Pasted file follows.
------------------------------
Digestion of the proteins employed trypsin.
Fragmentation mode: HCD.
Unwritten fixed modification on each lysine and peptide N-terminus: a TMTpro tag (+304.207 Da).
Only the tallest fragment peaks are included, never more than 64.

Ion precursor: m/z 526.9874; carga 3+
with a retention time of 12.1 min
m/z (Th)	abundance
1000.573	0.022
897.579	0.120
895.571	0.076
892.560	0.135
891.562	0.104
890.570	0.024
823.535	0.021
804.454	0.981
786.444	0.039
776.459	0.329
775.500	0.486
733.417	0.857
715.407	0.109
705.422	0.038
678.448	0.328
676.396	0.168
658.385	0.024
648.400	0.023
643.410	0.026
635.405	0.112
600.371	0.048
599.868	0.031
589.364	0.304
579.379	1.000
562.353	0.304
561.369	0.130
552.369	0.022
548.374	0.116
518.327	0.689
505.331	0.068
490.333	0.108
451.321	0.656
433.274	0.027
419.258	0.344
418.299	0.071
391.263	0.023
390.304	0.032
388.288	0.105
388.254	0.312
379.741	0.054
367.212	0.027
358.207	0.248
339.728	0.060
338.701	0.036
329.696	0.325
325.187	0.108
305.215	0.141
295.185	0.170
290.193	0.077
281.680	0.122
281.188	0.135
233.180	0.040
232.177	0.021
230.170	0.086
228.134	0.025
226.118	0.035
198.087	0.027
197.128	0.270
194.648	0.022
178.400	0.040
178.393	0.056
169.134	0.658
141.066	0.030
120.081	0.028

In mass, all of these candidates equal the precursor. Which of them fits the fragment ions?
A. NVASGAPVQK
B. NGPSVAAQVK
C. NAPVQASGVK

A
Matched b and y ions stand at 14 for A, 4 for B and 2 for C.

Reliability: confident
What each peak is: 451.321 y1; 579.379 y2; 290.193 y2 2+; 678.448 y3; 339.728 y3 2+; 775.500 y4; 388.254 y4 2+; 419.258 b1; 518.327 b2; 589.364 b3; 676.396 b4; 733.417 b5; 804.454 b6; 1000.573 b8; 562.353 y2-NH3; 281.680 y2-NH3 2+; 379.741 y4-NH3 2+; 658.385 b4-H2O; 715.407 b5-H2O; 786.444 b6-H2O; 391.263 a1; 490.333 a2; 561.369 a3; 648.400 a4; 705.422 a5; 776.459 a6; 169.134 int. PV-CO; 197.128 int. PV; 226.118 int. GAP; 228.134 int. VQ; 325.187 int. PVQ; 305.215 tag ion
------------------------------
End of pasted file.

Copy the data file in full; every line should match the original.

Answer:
Digestion of the proteins employed trypsin.
Fragmentation mode: HCD.
Unwritten fixed modification on each lysine and peptide N-terminus: a TMTpro tag (+304.207 Da).
Only the tallest fragment peaks are included, never more than 64.

Ion precursor: m/z 526.9874; carga 3+
with a retention time of 12.1 min
m/z (Th)	abundance
1000.573	0.022
897.579	0.120
895.571	0.076
892.560	0.135
891.562	0.104
890.570	0.024
823.535	0.021
804.454	0.981
786.444	0.039
776.459	0.329
775.500	0.486
733.417	0.857
715.407	0.109
705.422	0.038
678.448	0.328
676.396	0.168
658.385	0.024
648.400	0.023
643.410	0.026
635.405	0.112
600.371	0.048
599.868	0.031
589.364	0.304
579.379	1.000
562.353	0.304
561.369	0.130
552.369	0.022
548.374	0.116
518.327	0.689
505.331	0.068
490.333	0.108
451.321	0.656
433.274	0.027
419.258	0.344
418.299	0.071
391.263	0.023
390.304	0.032
388.288	0.105
388.254	0.312
379.741	0.054
367.212	0.027
358.207	0.248
339.728	0.060
338.701	0.036
329.696	0.325
325.187	0.108
305.215	0.141
295.185	0.170
290.193	0.077
281.680	0.122
281.188	0.135
233.180	0.040
232.177	0.021
230.170	0.086
228.134	0.025
226.118	0.035
198.087	0.027
197.128	0.270
194.648	0.022
178.400	0.040
178.393	0.056
169.134	0.658
141.066	0.030
120.081	0.028

In mass, all of these candidates equal the precursor. Which of them fits the fragment ions?
A. NVASGAPVQK
B. NGPSVAAQVK
C. NAPVQASGVK

A
Matched b and y ions stand at 14 for A, 4 for B and 2 for C.

Reliability: confident
What each peak is: 451.321 y1; 579.379 y2; 290.193 y2 2+; 678.448 y3; 339.728 y3 2+; 775.500 y4; 388.254 y4 2+; 419.258 b1; 518.327 b2; 589.364 b3; 676.396 b4; 733.417 b5; 804.454 b6; 1000.573 b8; 562.353 y2-NH3; 281.680 y2-NH3 2+; 379.741 y4-NH3 2+; 658.385 b4-H2O; 715.407 b5-H2O; 786.444 b6-H2O; 391.263 a1; 490.333 a2; 561.369 a3; 648.400 a4; 705.422 a5; 776.459 a6; 169.134 int. PV-CO; 197.128 int. PV; 226.118 int. GAP; 228.134 int. VQ; 325.187 int. PVQ; 305.215 tag ion